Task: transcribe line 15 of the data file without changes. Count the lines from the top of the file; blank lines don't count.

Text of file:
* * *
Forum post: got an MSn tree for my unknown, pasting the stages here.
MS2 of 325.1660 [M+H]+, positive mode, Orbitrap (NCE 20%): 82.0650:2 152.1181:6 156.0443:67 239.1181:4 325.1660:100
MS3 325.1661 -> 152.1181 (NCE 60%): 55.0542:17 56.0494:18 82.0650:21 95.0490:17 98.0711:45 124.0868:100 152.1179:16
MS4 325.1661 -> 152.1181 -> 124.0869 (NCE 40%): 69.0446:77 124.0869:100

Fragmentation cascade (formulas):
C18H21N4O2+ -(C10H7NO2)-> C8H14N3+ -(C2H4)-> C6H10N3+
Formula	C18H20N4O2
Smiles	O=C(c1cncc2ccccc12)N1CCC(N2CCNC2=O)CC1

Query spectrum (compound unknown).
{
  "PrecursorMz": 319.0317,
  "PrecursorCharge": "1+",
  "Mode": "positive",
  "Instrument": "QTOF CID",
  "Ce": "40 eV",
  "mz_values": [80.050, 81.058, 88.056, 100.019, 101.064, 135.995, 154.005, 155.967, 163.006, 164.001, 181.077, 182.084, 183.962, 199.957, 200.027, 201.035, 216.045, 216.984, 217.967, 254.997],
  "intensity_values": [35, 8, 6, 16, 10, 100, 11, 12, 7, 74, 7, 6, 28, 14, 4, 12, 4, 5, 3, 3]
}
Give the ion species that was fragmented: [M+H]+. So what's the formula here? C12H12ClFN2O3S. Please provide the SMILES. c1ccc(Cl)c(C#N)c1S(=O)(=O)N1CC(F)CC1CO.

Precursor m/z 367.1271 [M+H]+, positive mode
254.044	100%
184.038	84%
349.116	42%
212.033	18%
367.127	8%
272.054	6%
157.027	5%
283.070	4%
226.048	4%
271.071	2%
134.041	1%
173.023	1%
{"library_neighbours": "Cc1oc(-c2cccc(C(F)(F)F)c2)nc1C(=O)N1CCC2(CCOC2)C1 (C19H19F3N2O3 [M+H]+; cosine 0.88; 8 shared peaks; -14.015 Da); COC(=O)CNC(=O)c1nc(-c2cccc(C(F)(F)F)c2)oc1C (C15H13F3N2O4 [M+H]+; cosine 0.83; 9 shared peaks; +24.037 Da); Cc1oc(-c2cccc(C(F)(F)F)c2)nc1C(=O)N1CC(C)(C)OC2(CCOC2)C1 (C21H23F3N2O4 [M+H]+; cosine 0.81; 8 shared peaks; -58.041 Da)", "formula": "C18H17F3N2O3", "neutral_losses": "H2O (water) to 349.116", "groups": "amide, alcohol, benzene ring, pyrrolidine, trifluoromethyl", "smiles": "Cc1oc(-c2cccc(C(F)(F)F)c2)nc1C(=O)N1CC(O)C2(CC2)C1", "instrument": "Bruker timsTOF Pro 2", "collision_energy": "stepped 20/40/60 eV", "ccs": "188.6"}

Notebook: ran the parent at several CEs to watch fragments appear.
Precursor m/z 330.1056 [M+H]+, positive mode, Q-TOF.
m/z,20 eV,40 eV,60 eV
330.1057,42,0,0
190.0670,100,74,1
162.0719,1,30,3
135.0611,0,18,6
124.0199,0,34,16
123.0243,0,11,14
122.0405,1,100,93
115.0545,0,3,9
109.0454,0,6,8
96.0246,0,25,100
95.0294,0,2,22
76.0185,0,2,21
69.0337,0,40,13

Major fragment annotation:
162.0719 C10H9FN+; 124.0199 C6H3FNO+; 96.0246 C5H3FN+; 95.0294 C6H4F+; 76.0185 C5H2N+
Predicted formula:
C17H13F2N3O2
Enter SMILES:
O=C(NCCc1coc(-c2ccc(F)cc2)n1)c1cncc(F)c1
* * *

  "Ce": "40 eV",